Hot and Cold
Neither team shot well tonight, and the Badgers did not make a single field goal for the last 12:32 of the half. They went on a six-plus minute scoring drought during that time, from the 8:27 mark to the 2:08 mark. When the scoring drought began, it was 13-13. During the scoring drought, the Gophers scored 10 points, including eight free throws.
Minnesota went on a drought of its own, stretching from the 3:08 mark of the first to the 16:55 mark of the second half. That drought helped the Badgers to tie the game at 25 early in the second. Each team held a 10-point lead at one point in the game.
Sophomore defenseman Nate Schmidt was named the Red Baron WCHA Defensive Player of the Week for Feb. 28, while Kyle Rau repeated as the Red Baron WCHA Rookie of the Week.
Schmidt assisted on three of Minnesota's six goals this past weekend as the Gophers became the first team to sweep Nebraska Omaha at home in the regular season since January 11-12, 2008. Schmidt's lengthy and accurate backhand pass to a streaking Sam Warning was the only assist on Warning's goal as Minnesota jumped out to a 1-0 lead against the Mavericks on Friday.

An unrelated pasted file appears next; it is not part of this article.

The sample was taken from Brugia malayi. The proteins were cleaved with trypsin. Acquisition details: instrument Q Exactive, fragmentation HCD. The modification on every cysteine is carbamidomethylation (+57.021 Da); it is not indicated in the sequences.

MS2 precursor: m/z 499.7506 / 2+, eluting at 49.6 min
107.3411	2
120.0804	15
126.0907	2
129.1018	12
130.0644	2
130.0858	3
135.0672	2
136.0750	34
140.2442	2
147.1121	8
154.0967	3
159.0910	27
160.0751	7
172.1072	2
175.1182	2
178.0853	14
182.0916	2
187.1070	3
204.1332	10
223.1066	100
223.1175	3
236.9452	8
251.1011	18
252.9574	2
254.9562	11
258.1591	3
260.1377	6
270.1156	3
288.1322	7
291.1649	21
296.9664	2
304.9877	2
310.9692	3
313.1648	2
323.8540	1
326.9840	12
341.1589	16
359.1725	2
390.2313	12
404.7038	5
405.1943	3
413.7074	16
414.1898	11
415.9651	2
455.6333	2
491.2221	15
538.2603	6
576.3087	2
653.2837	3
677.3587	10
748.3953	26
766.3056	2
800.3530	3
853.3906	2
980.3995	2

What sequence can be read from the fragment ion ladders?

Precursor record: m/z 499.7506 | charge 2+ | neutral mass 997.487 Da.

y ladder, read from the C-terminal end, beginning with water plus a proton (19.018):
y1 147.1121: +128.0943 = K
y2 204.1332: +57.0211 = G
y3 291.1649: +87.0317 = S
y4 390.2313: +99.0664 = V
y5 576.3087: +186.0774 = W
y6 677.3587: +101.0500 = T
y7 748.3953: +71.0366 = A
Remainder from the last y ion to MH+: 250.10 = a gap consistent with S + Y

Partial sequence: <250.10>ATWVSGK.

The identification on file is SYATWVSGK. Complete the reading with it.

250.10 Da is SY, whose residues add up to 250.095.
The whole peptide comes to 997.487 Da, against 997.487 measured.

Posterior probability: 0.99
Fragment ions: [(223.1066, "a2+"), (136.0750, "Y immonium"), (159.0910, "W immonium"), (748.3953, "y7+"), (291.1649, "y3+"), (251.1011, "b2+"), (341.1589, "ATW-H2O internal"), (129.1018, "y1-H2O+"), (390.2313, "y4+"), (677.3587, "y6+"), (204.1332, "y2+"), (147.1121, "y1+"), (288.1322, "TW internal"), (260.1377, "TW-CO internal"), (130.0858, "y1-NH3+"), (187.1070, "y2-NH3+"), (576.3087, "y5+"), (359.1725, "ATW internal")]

On Saturday, with Minnesota trailing 1-0, Schmidt assisted on both goals that gave the Gophers a 2-1 lead at the end of the first period.
Schmidt was on the ice for four of Minnesota's six goals last weekend and was on the ice for only one goal against (Nebraska Omaha's shorthanded goal on Friday). He also blocked five shots on the weekend, which was the most among any Minnesota player.
This is the first time that Schmidt has been honored by the WCHA.
Rau had another three-point weekend at Nebraska Omaha as he repeated as the league's rookie of the week. The freshman had the primary assist on Nick Bjugstad's third-period, game-tying goal on Friday, which Minnesota won 3-2 in overtime. The Gophers trailed 2-1 entering the third period and Rau helped Minnesota win for only the second time this year when trailing after two periods.
On Saturday, Rau scored two power-play goals--including the game-winner--as Minnesota clipped the Mavericks 3-2. Rau was involved in three of Minnesota's six goals this weekend. He leads Minnesota with six game-winning goals and is tied for first on the team with seven power-play goals. Rau is also tied for second in the nation with a +23 rating.
This is the third time that Rau, who is on a seven-game point streak, has been named WCHA Rookie of the Week, as he also received the honor on Oct. 18 and Feb. 21. He was also the National Rookie of the Month for October.